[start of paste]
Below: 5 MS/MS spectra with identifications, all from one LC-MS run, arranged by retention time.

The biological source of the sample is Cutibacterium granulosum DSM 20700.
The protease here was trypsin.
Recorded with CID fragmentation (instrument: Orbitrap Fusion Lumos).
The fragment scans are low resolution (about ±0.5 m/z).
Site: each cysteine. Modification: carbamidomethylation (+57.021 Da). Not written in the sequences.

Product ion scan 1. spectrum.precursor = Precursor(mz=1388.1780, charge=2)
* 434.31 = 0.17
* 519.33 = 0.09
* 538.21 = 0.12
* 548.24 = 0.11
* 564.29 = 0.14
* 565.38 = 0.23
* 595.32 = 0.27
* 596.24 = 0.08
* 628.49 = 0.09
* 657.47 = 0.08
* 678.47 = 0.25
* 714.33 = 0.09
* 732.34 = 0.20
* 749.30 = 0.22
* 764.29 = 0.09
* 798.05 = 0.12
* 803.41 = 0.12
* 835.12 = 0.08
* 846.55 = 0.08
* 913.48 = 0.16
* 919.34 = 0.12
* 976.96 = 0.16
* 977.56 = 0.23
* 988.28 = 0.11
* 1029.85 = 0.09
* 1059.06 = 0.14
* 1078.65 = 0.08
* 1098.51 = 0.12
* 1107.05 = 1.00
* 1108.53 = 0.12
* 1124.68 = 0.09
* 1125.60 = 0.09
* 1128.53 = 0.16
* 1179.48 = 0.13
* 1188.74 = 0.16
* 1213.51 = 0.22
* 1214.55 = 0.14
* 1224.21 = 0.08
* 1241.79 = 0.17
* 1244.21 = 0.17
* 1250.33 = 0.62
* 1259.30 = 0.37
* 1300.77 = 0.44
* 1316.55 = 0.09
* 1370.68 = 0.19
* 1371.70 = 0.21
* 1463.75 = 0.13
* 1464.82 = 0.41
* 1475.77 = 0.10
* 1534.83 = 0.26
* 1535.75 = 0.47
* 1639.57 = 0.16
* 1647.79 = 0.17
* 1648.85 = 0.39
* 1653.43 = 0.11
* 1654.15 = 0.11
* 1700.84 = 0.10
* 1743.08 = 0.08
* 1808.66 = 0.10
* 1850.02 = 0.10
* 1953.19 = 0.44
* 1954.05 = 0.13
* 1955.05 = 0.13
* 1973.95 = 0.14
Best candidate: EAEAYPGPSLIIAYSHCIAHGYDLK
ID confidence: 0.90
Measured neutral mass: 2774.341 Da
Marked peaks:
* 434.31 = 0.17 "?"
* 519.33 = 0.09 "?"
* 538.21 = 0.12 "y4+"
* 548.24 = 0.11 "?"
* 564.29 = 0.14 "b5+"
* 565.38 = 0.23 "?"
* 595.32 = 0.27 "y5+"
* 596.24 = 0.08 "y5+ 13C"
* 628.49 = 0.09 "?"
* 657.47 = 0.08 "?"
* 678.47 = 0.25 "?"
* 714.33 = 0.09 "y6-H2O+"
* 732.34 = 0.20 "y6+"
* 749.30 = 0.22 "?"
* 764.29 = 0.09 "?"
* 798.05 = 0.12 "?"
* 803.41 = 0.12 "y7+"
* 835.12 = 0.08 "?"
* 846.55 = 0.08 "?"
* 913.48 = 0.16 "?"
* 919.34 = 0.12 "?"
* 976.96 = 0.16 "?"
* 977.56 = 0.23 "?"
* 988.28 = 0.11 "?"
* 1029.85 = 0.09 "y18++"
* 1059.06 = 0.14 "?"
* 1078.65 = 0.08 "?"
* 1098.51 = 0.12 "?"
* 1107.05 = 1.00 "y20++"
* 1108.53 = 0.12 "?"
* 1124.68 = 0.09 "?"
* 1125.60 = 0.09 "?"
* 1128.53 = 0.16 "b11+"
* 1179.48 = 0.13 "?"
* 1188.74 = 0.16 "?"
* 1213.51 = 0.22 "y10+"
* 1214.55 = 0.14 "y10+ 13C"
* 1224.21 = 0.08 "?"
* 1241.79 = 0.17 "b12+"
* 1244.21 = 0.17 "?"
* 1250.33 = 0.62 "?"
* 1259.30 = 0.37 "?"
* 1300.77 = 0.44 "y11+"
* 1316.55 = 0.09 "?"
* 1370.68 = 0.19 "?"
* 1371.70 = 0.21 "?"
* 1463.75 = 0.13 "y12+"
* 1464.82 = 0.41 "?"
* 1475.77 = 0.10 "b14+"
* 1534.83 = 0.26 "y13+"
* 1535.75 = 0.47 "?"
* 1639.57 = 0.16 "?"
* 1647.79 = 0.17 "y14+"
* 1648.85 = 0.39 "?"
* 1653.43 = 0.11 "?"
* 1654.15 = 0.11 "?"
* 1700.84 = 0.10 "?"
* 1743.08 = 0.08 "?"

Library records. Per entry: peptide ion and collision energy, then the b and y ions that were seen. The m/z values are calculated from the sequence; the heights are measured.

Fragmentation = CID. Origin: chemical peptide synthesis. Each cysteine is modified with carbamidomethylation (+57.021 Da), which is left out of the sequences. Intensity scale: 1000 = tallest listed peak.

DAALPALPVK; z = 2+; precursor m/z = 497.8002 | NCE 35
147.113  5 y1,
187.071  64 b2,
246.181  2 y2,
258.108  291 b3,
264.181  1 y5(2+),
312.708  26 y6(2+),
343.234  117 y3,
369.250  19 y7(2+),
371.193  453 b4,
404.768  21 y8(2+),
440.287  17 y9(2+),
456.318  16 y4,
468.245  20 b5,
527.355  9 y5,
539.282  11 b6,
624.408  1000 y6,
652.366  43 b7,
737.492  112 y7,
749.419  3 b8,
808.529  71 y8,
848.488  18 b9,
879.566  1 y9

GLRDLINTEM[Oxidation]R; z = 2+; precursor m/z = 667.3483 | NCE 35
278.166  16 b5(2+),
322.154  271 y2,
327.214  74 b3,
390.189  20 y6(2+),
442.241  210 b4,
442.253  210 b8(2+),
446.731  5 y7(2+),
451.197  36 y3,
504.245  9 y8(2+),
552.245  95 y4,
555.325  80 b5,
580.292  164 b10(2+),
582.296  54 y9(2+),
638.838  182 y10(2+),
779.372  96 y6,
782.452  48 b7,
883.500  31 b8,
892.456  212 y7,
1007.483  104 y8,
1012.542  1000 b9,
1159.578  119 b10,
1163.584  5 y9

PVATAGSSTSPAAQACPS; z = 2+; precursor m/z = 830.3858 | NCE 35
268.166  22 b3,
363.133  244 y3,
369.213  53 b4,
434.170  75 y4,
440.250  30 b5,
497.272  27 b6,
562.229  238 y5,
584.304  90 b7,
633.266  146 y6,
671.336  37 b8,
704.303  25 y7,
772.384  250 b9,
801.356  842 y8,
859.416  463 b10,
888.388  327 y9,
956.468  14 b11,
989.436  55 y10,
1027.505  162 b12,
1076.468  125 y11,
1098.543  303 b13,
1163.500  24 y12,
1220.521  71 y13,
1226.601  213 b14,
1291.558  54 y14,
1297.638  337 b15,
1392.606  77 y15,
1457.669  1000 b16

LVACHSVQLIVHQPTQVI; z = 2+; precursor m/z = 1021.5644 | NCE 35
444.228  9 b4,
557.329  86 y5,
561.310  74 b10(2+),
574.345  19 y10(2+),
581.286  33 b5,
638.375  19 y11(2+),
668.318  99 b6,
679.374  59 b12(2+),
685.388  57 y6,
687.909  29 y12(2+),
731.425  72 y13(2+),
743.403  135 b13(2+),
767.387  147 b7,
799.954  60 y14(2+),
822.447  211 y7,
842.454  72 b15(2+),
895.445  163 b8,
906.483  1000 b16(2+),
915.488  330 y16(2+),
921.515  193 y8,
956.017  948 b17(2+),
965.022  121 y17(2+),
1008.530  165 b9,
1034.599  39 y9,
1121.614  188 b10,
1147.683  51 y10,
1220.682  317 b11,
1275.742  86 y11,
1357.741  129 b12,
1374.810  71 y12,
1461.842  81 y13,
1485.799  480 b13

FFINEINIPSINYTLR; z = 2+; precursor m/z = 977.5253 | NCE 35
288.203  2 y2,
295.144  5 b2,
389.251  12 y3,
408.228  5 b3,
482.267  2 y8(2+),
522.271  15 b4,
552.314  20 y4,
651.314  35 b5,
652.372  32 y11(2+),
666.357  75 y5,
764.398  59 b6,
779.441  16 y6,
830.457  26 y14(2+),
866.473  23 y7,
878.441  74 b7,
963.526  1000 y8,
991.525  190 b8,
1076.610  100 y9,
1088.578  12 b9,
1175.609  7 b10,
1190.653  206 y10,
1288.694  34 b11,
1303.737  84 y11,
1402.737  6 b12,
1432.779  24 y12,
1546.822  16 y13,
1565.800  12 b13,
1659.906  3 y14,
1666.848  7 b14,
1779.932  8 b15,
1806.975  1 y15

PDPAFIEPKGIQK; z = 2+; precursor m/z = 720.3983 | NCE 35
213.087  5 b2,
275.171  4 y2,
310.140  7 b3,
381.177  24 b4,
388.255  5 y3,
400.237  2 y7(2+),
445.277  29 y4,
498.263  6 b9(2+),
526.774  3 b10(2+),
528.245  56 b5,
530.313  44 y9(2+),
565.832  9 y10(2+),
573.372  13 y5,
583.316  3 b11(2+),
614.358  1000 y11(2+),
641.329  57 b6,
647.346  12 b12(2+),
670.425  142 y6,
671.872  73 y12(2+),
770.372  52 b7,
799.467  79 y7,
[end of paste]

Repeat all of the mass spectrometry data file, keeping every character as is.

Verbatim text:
Below: 5 MS/MS spectra with identifications, all from one LC-MS run, arranged by retention time.

The biological source of the sample is Cutibacterium granulosum DSM 20700.
The protease here was trypsin.
Recorded with CID fragmentation (instrument: Orbitrap Fusion Lumos).
The fragment scans are low resolution (about ±0.5 m/z).
Site: each cysteine. Modification: carbamidomethylation (+57.021 Da). Not written in the sequences.

Product ion scan 1. spectrum.precursor = Precursor(mz=1388.1780, charge=2)
* 434.31 = 0.17
* 519.33 = 0.09
* 538.21 = 0.12
* 548.24 = 0.11
* 564.29 = 0.14
* 565.38 = 0.23
* 595.32 = 0.27
* 596.24 = 0.08
* 628.49 = 0.09
* 657.47 = 0.08
* 678.47 = 0.25
* 714.33 = 0.09
* 732.34 = 0.20
* 749.30 = 0.22
* 764.29 = 0.09
* 798.05 = 0.12
* 803.41 = 0.12
* 835.12 = 0.08
* 846.55 = 0.08
* 913.48 = 0.16
* 919.34 = 0.12
* 976.96 = 0.16
* 977.56 = 0.23
* 988.28 = 0.11
* 1029.85 = 0.09
* 1059.06 = 0.14
* 1078.65 = 0.08
* 1098.51 = 0.12
* 1107.05 = 1.00
* 1108.53 = 0.12
* 1124.68 = 0.09
* 1125.60 = 0.09
* 1128.53 = 0.16
* 1179.48 = 0.13
* 1188.74 = 0.16
* 1213.51 = 0.22
* 1214.55 = 0.14
* 1224.21 = 0.08
* 1241.79 = 0.17
* 1244.21 = 0.17
* 1250.33 = 0.62
* 1259.30 = 0.37
* 1300.77 = 0.44
* 1316.55 = 0.09
* 1370.68 = 0.19
* 1371.70 = 0.21
* 1463.75 = 0.13
* 1464.82 = 0.41
* 1475.77 = 0.10
* 1534.83 = 0.26
* 1535.75 = 0.47
* 1639.57 = 0.16
* 1647.79 = 0.17
* 1648.85 = 0.39
* 1653.43 = 0.11
* 1654.15 = 0.11
* 1700.84 = 0.10
* 1743.08 = 0.08
* 1808.66 = 0.10
* 1850.02 = 0.10
* 1953.19 = 0.44
* 1954.05 = 0.13
* 1955.05 = 0.13
* 1973.95 = 0.14
Best candidate: EAEAYPGPSLIIAYSHCIAHGYDLK
ID confidence: 0.90
Measured neutral mass: 2774.341 Da
Marked peaks:
* 434.31 = 0.17 "?"
* 519.33 = 0.09 "?"
* 538.21 = 0.12 "y4+"
* 548.24 = 0.11 "?"
* 564.29 = 0.14 "b5+"
* 565.38 = 0.23 "?"
* 595.32 = 0.27 "y5+"
* 596.24 = 0.08 "y5+ 13C"
* 628.49 = 0.09 "?"
* 657.47 = 0.08 "?"
* 678.47 = 0.25 "?"
* 714.33 = 0.09 "y6-H2O+"
* 732.34 = 0.20 "y6+"
* 749.30 = 0.22 "?"
* 764.29 = 0.09 "?"
* 798.05 = 0.12 "?"
* 803.41 = 0.12 "y7+"
* 835.12 = 0.08 "?"
* 846.55 = 0.08 "?"
* 913.48 = 0.16 "?"
* 919.34 = 0.12 "?"
* 976.96 = 0.16 "?"
* 977.56 = 0.23 "?"
* 988.28 = 0.11 "?"
* 1029.85 = 0.09 "y18++"
* 1059.06 = 0.14 "?"
* 1078.65 = 0.08 "?"
* 1098.51 = 0.12 "?"
* 1107.05 = 1.00 "y20++"
* 1108.53 = 0.12 "?"
* 1124.68 = 0.09 "?"
* 1125.60 = 0.09 "?"
* 1128.53 = 0.16 "b11+"
* 1179.48 = 0.13 "?"
* 1188.74 = 0.16 "?"
* 1213.51 = 0.22 "y10+"
* 1214.55 = 0.14 "y10+ 13C"
* 1224.21 = 0.08 "?"
* 1241.79 = 0.17 "b12+"
* 1244.21 = 0.17 "?"
* 1250.33 = 0.62 "?"
* 1259.30 = 0.37 "?"
* 1300.77 = 0.44 "y11+"
* 1316.55 = 0.09 "?"
* 1370.68 = 0.19 "?"
* 1371.70 = 0.21 "?"
* 1463.75 = 0.13 "y12+"
* 1464.82 = 0.41 "?"
* 1475.77 = 0.10 "b14+"
* 1534.83 = 0.26 "y13+"
* 1535.75 = 0.47 "?"
* 1639.57 = 0.16 "?"
* 1647.79 = 0.17 "y14+"
* 1648.85 = 0.39 "?"
* 1653.43 = 0.11 "?"
* 1654.15 = 0.11 "?"
* 1700.84 = 0.10 "?"
* 1743.08 = 0.08 "?"

Library records. Per entry: peptide ion and collision energy, then the b and y ions that were seen. The m/z values are calculated from the sequence; the heights are measured.

Fragmentation = CID. Origin: chemical peptide synthesis. Each cysteine is modified with carbamidomethylation (+57.021 Da), which is left out of the sequences. Intensity scale: 1000 = tallest listed peak.

DAALPALPVK; z = 2+; precursor m/z = 497.8002 | NCE 35
147.113  5 y1,
187.071  64 b2,
246.181  2 y2,
258.108  291 b3,
264.181  1 y5(2+),
312.708  26 y6(2+),
343.234  117 y3,
369.250  19 y7(2+),
371.193  453 b4,
404.768  21 y8(2+),
440.287  17 y9(2+),
456.318  16 y4,
468.245  20 b5,
527.355  9 y5,
539.282  11 b6,
624.408  1000 y6,
652.366  43 b7,
737.492  112 y7,
749.419  3 b8,
808.529  71 y8,
848.488  18 b9,
879.566  1 y9

GLRDLINTEM[Oxidation]R; z = 2+; precursor m/z = 667.3483 | NCE 35
278.166  16 b5(2+),
322.154  271 y2,
327.214  74 b3,
390.189  20 y6(2+),
442.241  210 b4,
442.253  210 b8(2+),
446.731  5 y7(2+),
451.197  36 y3,
504.245  9 y8(2+),
552.245  95 y4,
555.325  80 b5,
580.292  164 b10(2+),
582.296  54 y9(2+),
638.838  182 y10(2+),
779.372  96 y6,
782.452  48 b7,
883.500  31 b8,
892.456  212 y7,
1007.483  104 y8,
1012.542  1000 b9,
1159.578  119 b10,
1163.584  5 y9

PVATAGSSTSPAAQACPS; z = 2+; precursor m/z = 830.3858 | NCE 35
268.166  22 b3,
363.133  244 y3,
369.213  53 b4,
434.170  75 y4,
440.250  30 b5,
497.272  27 b6,
562.229  238 y5,
584.304  90 b7,
633.266  146 y6,
671.336  37 b8,
704.303  25 y7,
772.384  250 b9,
801.356  842 y8,
859.416  463 b10,
888.388  327 y9,
956.468  14 b11,
989.436  55 y10,
1027.505  162 b12,
1076.468  125 y11,
1098.543  303 b13,
1163.500  24 y12,
1220.521  71 y13,
1226.601  213 b14,
1291.558  54 y14,
1297.638  337 b15,
1392.606  77 y15,
1457.669  1000 b16

LVACHSVQLIVHQPTQVI; z = 2+; precursor m/z = 1021.5644 | NCE 35
444.228  9 b4,
557.329  86 y5,
561.310  74 b10(2+),
574.345  19 y10(2+),
581.286  33 b5,
638.375  19 y11(2+),
668.318  99 b6,
679.374  59 b12(2+),
685.388  57 y6,
687.909  29 y12(2+),
731.425  72 y13(2+),
743.403  135 b13(2+),
767.387  147 b7,
799.954  60 y14(2+),
822.447  211 y7,
842.454  72 b15(2+),
895.445  163 b8,
906.483  1000 b16(2+),
915.488  330 y16(2+),
921.515  193 y8,
956.017  948 b17(2+),
965.022  121 y17(2+),
1008.530  165 b9,
1034.599  39 y9,
1121.614  188 b10,
1147.683  51 y10,
1220.682  317 b11,
1275.742  86 y11,
1357.741  129 b12,
1374.810  71 y12,
1461.842  81 y13,
1485.799  480 b13

FFINEINIPSINYTLR; z = 2+; precursor m/z = 977.5253 | NCE 35
288.203  2 y2,
295.144  5 b2,
389.251  12 y3,
408.228  5 b3,
482.267  2 y8(2+),
522.271  15 b4,
552.314  20 y4,
651.314  35 b5,
652.372  32 y11(2+),
666.357  75 y5,
764.398  59 b6,
779.441  16 y6,
830.457  26 y14(2+),
866.473  23 y7,
878.441  74 b7,
963.526  1000 y8,
991.525  190 b8,
1076.610  100 y9,
1088.578  12 b9,
1175.609  7 b10,
1190.653  206 y10,
1288.694  34 b11,
1303.737  84 y11,
1402.737  6 b12,
1432.779  24 y12,
1546.822  16 y13,
1565.800  12 b13,
1659.906  3 y14,
1666.848  7 b14,
1779.932  8 b15,
1806.975  1 y15

PDPAFIEPKGIQK; z = 2+; precursor m/z = 720.3983 | NCE 35
213.087  5 b2,
275.171  4 y2,
310.140  7 b3,
381.177  24 b4,
388.255  5 y3,
400.237  2 y7(2+),
445.277  29 y4,
498.263  6 b9(2+),
526.774  3 b10(2+),
528.245  56 b5,
530.313  44 y9(2+),
565.832  9 y10(2+),
573.372  13 y5,
583.316  3 b11(2+),
614.358  1000 y11(2+),
641.329  57 b6,
647.346  12 b12(2+),
670.425  142 y6,
671.872  73 y12(2+),
770.372  52 b7,
799.467  79 y7,